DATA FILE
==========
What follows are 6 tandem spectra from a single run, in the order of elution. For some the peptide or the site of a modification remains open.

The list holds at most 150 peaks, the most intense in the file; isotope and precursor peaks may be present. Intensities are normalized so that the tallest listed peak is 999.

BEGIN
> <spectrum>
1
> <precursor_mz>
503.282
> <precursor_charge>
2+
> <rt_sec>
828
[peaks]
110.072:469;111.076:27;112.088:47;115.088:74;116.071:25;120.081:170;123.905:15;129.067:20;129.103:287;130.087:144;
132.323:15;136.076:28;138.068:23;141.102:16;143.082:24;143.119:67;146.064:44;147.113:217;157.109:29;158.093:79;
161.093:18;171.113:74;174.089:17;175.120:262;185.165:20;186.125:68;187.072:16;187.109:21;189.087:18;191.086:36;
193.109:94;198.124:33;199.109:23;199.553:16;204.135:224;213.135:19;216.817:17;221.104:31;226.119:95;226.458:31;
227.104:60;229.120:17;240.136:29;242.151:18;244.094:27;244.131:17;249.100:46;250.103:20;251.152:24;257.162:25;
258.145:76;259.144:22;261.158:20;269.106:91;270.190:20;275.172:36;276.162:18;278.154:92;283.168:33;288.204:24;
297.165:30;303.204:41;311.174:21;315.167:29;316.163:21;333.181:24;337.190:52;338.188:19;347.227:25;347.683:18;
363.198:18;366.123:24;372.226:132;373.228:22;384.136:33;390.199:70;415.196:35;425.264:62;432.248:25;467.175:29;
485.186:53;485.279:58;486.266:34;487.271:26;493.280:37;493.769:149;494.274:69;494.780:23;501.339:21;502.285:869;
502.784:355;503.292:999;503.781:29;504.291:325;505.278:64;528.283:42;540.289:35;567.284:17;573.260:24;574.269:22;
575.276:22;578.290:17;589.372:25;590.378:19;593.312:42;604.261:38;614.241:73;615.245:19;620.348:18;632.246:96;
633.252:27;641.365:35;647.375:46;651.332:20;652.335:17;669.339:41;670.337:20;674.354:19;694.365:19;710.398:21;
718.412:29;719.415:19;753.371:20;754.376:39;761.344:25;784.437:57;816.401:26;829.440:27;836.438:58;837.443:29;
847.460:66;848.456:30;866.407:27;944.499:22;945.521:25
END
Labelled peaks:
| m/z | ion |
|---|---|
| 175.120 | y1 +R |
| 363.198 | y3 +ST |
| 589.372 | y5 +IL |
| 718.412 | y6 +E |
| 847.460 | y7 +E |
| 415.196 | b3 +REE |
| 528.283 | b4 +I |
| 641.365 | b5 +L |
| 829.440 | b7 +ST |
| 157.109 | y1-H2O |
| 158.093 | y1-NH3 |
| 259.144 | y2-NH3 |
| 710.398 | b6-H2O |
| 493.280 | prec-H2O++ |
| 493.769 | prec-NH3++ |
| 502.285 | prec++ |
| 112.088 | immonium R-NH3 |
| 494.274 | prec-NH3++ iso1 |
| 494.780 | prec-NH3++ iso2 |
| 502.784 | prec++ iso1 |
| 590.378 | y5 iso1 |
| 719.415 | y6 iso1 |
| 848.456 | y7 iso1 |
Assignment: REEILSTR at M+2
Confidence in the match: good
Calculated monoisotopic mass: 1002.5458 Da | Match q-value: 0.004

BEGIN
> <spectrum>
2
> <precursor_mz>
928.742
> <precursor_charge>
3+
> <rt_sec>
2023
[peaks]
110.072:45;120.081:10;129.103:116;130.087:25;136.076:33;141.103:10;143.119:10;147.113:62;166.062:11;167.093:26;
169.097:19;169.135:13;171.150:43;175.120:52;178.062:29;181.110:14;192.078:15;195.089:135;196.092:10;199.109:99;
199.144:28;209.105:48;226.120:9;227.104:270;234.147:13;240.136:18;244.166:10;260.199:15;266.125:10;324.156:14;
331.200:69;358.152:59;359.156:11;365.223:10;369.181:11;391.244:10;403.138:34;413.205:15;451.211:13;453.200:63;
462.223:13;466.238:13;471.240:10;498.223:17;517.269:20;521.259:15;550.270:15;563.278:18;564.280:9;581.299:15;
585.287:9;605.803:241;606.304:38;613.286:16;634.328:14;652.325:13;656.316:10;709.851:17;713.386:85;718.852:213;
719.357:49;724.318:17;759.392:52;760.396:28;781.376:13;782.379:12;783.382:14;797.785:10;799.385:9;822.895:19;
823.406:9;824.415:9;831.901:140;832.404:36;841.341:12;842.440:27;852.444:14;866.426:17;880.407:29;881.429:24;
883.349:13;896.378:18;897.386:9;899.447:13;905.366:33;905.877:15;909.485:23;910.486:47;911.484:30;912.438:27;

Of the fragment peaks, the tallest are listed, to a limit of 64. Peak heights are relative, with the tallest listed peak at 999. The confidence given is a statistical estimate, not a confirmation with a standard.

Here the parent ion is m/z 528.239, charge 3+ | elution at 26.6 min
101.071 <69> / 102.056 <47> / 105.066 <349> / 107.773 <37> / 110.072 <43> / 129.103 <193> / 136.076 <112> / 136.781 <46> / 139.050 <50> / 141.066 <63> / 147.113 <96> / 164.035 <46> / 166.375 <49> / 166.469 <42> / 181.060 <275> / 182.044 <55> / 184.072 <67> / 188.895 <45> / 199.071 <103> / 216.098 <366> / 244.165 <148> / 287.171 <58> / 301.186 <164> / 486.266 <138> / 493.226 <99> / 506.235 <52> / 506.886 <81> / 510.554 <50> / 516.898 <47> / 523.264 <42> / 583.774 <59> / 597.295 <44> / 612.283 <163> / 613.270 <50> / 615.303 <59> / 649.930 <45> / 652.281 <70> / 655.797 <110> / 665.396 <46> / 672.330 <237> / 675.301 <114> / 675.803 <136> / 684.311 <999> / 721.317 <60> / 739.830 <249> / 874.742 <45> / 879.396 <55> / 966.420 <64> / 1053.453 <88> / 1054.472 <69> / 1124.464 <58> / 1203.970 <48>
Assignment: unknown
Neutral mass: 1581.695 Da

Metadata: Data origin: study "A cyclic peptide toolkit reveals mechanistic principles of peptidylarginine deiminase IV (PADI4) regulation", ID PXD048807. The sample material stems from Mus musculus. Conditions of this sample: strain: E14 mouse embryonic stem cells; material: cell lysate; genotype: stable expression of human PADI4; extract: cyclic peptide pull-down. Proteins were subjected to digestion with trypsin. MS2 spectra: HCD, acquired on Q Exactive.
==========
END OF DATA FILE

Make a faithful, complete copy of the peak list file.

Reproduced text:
What follows are 6 tandem spectra from a single run, in the order of elution. For some the peptide or the site of a modification remains open.

The list holds at most 150 peaks, the most intense in the file; isotope and precursor peaks may be present. Intensities are normalized so that the tallest listed peak is 999.

BEGIN
> <spectrum>
1
> <precursor_mz>
503.282
> <precursor_charge>
2+
> <rt_sec>
828
[peaks]
110.072:469;111.076:27;112.088:47;115.088:74;116.071:25;120.081:170;123.905:15;129.067:20;129.103:287;130.087:144;
132.323:15;136.076:28;138.068:23;141.102:16;143.082:24;143.119:67;146.064:44;147.113:217;157.109:29;158.093:79;
161.093:18;171.113:74;174.089:17;175.120:262;185.165:20;186.125:68;187.072:16;187.109:21;189.087:18;191.086:36;
193.109:94;198.124:33;199.109:23;199.553:16;204.135:224;213.135:19;216.817:17;221.104:31;226.119:95;226.458:31;
227.104:60;229.120:17;240.136:29;242.151:18;244.094:27;244.131:17;249.100:46;250.103:20;251.152:24;257.162:25;
258.145:76;259.144:22;261.158:20;269.106:91;270.190:20;275.172:36;276.162:18;278.154:92;283.168:33;288.204:24;
297.165:30;303.204:41;311.174:21;315.167:29;316.163:21;333.181:24;337.190:52;338.188:19;347.227:25;347.683:18;
363.198:18;366.123:24;372.226:132;373.228:22;384.136:33;390.199:70;415.196:35;425.264:62;432.248:25;467.175:29;
485.186:53;485.279:58;486.266:34;487.271:26;493.280:37;493.769:149;494.274:69;494.780:23;501.339:21;502.285:869;
502.784:355;503.292:999;503.781:29;504.291:325;505.278:64;528.283:42;540.289:35;567.284:17;573.260:24;574.269:22;
575.276:22;578.290:17;589.372:25;590.378:19;593.312:42;604.261:38;614.241:73;615.245:19;620.348:18;632.246:96;
633.252:27;641.365:35;647.375:46;651.332:20;652.335:17;669.339:41;670.337:20;674.354:19;694.365:19;710.398:21;
718.412:29;719.415:19;753.371:20;754.376:39;761.344:25;784.437:57;816.401:26;829.440:27;836.438:58;837.443:29;
847.460:66;848.456:30;866.407:27;944.499:22;945.521:25
END
Labelled peaks:
| m/z | ion |
|---|---|
| 175.120 | y1 +R |
| 363.198 | y3 +ST |
| 589.372 | y5 +IL |
| 718.412 | y6 +E |
| 847.460 | y7 +E |
| 415.196 | b3 +REE |
| 528.283 | b4 +I |
| 641.365 | b5 +L |
| 829.440 | b7 +ST |
| 157.109 | y1-H2O |
| 158.093 | y1-NH3 |
| 259.144 | y2-NH3 |
| 710.398 | b6-H2O |
| 493.280 | prec-H2O++ |
| 493.769 | prec-NH3++ |
| 502.285 | prec++ |
| 112.088 | immonium R-NH3 |
| 494.274 | prec-NH3++ iso1 |
| 494.780 | prec-NH3++ iso2 |
| 502.784 | prec++ iso1 |
| 590.378 | y5 iso1 |
| 719.415 | y6 iso1 |
| 848.456 | y7 iso1 |
Assignment: REEILSTR at M+2
Confidence in the match: good
Calculated monoisotopic mass: 1002.5458 Da | Match q-value: 0.004

BEGIN
> <spectrum>
2
> <precursor_mz>
928.742
> <precursor_charge>
3+
> <rt_sec>
2023
[peaks]
110.072:45;120.081:10;129.103:116;130.087:25;136.076:33;141.103:10;143.119:10;147.113:62;166.062:11;167.093:26;
169.097:19;169.135:13;171.150:43;175.120:52;178.062:29;181.110:14;192.078:15;195.089:135;196.092:10;199.109:99;
199.144:28;209.105:48;226.120:9;227.104:270;234.147:13;240.136:18;244.166:10;260.199:15;266.125:10;324.156:14;
331.200:69;358.152:59;359.156:11;365.223:10;369.181:11;391.244:10;403.138:34;413.205:15;451.211:13;453.200:63;
462.223:13;466.238:13;471.240:10;498.223:17;517.269:20;521.259:15;550.270:15;563.278:18;564.280:9;581.299:15;
585.287:9;605.803:241;606.304:38;613.286:16;634.328:14;652.325:13;656.316:10;709.851:17;713.386:85;718.852:213;
719.357:49;724.318:17;759.392:52;760.396:28;781.376:13;782.379:12;783.382:14;797.785:10;799.385:9;822.895:19;
823.406:9;824.415:9;831.901:140;832.404:36;841.341:12;842.440:27;852.444:14;866.426:17;880.407:29;881.429:24;
883.349:13;896.378:18;897.386:9;899.447:13;905.366:33;905.877:15;909.485:23;910.486:47;911.484:30;912.438:27;

Of the fragment peaks, the tallest are listed, to a limit of 64. Peak heights are relative, with the tallest listed peak at 999. The confidence given is a statistical estimate, not a confirmation with a standard.

Here the parent ion is m/z 528.239, charge 3+ | elution at 26.6 min
101.071 <69> / 102.056 <47> / 105.066 <349> / 107.773 <37> / 110.072 <43> / 129.103 <193> / 136.076 <112> / 136.781 <46> / 139.050 <50> / 141.066 <63> / 147.113 <96> / 164.035 <46> / 166.375 <49> / 166.469 <42> / 181.060 <275> / 182.044 <55> / 184.072 <67> / 188.895 <45> / 199.071 <103> / 216.098 <366> / 244.165 <148> / 287.171 <58> / 301.186 <164> / 486.266 <138> / 493.226 <99> / 506.235 <52> / 506.886 <81> / 510.554 <50> / 516.898 <47> / 523.264 <42> / 583.774 <59> / 597.295 <44> / 612.283 <163> / 613.270 <50> / 615.303 <59> / 649.930 <45> / 652.281 <70> / 655.797 <110> / 665.396 <46> / 672.330 <237> / 675.301 <114> / 675.803 <136> / 684.311 <999> / 721.317 <60> / 739.830 <249> / 874.742 <45> / 879.396 <55> / 966.420 <64> / 1053.453 <88> / 1054.472 <69> / 1124.464 <58> / 1203.970 <48>
Assignment: unknown
Neutral mass: 1581.695 Da

Metadata: Data origin: study "A cyclic peptide toolkit reveals mechanistic principles of peptidylarginine deiminase IV (PADI4) regulation", ID PXD048807. The sample material stems from Mus musculus. Conditions of this sample: strain: E14 mouse embryonic stem cells; material: cell lysate; genotype: stable expression of human PADI4; extract: cyclic peptide pull-down. Proteins were subjected to digestion with trypsin. MS2 spectra: HCD, acquired on Q Exactive.